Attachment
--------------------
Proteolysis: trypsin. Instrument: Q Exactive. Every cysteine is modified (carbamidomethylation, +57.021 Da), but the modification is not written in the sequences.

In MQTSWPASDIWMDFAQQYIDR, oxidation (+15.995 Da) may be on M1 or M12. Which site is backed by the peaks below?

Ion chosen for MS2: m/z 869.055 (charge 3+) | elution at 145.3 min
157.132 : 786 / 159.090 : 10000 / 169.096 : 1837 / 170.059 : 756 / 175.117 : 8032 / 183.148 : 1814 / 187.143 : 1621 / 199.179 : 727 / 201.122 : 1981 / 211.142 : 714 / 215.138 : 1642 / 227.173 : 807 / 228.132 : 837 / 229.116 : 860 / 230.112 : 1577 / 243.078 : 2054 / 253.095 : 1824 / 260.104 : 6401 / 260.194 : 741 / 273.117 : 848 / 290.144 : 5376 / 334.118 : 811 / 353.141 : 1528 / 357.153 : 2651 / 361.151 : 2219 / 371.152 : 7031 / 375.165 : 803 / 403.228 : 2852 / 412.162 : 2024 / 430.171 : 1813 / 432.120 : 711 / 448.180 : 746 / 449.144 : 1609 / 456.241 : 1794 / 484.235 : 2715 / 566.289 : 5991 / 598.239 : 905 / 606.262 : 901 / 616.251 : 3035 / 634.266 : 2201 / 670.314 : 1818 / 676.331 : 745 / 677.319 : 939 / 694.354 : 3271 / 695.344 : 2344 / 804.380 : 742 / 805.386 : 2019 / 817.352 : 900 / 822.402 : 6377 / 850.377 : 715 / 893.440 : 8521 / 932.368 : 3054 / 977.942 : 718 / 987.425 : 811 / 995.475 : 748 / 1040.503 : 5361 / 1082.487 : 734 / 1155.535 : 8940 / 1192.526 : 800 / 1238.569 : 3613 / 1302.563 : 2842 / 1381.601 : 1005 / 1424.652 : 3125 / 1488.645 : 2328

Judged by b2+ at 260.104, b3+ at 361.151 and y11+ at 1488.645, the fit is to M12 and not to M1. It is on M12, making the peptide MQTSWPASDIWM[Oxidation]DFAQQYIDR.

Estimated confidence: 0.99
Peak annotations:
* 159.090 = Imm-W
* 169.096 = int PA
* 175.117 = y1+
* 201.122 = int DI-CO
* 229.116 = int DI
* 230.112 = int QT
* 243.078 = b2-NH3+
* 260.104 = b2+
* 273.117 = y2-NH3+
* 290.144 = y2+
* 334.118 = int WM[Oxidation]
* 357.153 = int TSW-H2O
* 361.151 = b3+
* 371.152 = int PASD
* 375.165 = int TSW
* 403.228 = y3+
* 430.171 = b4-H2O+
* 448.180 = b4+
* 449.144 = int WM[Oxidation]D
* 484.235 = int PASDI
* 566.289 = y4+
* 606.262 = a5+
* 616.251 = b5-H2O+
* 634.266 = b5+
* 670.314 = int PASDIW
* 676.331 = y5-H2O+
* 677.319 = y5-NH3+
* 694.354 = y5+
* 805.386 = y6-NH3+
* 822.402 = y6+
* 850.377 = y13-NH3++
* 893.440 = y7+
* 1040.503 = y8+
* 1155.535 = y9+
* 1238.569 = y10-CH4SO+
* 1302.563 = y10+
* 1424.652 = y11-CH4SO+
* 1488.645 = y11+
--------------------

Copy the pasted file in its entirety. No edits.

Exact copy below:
Proteolysis: trypsin. Instrument: Q Exactive. Every cysteine is modified (carbamidomethylation, +57.021 Da), but the modification is not written in the sequences.

In MQTSWPASDIWMDFAQQYIDR, oxidation (+15.995 Da) may be on M1 or M12. Which site is backed by the peaks below?

Ion chosen for MS2: m/z 869.055 (charge 3+) | elution at 145.3 min
157.132 : 786 / 159.090 : 10000 / 169.096 : 1837 / 170.059 : 756 / 175.117 : 8032 / 183.148 : 1814 / 187.143 : 1621 / 199.179 : 727 / 201.122 : 1981 / 211.142 : 714 / 215.138 : 1642 / 227.173 : 807 / 228.132 : 837 / 229.116 : 860 / 230.112 : 1577 / 243.078 : 2054 / 253.095 : 1824 / 260.104 : 6401 / 260.194 : 741 / 273.117 : 848 / 290.144 : 5376 / 334.118 : 811 / 353.141 : 1528 / 357.153 : 2651 / 361.151 : 2219 / 371.152 : 7031 / 375.165 : 803 / 403.228 : 2852 / 412.162 : 2024 / 430.171 : 1813 / 432.120 : 711 / 448.180 : 746 / 449.144 : 1609 / 456.241 : 1794 / 484.235 : 2715 / 566.289 : 5991 / 598.239 : 905 / 606.262 : 901 / 616.251 : 3035 / 634.266 : 2201 / 670.314 : 1818 / 676.331 : 745 / 677.319 : 939 / 694.354 : 3271 / 695.344 : 2344 / 804.380 : 742 / 805.386 : 2019 / 817.352 : 900 / 822.402 : 6377 / 850.377 : 715 / 893.440 : 8521 / 932.368 : 3054 / 977.942 : 718 / 987.425 : 811 / 995.475 : 748 / 1040.503 : 5361 / 1082.487 : 734 / 1155.535 : 8940 / 1192.526 : 800 / 1238.569 : 3613 / 1302.563 : 2842 / 1381.601 : 1005 / 1424.652 : 3125 / 1488.645 : 2328

Judged by b2+ at 260.104, b3+ at 361.151 and y11+ at 1488.645, the fit is to M12 and not to M1. It is on M12, making the peptide MQTSWPASDIWM[Oxidation]DFAQQYIDR.

Estimated confidence: 0.99
Peak annotations:
* 159.090 = Imm-W
* 169.096 = int PA
* 175.117 = y1+
* 201.122 = int DI-CO
* 229.116 = int DI
* 230.112 = int QT
* 243.078 = b2-NH3+
* 260.104 = b2+
* 273.117 = y2-NH3+
* 290.144 = y2+
* 334.118 = int WM[Oxidation]
* 357.153 = int TSW-H2O
* 361.151 = b3+
* 371.152 = int PASD
* 375.165 = int TSW
* 403.228 = y3+
* 430.171 = b4-H2O+
* 448.180 = b4+
* 449.144 = int WM[Oxidation]D
* 484.235 = int PASDI
* 566.289 = y4+
* 606.262 = a5+
* 616.251 = b5-H2O+
* 634.266 = b5+
* 670.314 = int PASDIW
* 676.331 = y5-H2O+
* 677.319 = y5-NH3+
* 694.354 = y5+
* 805.386 = y6-NH3+
* 822.402 = y6+
* 850.377 = y13-NH3++
* 893.440 = y7+
* 1040.503 = y8+
* 1155.535 = y9+
* 1238.569 = y10-CH4SO+
* 1302.563 = y10+
* 1424.652 = y11-CH4SO+
* 1488.645 = y11+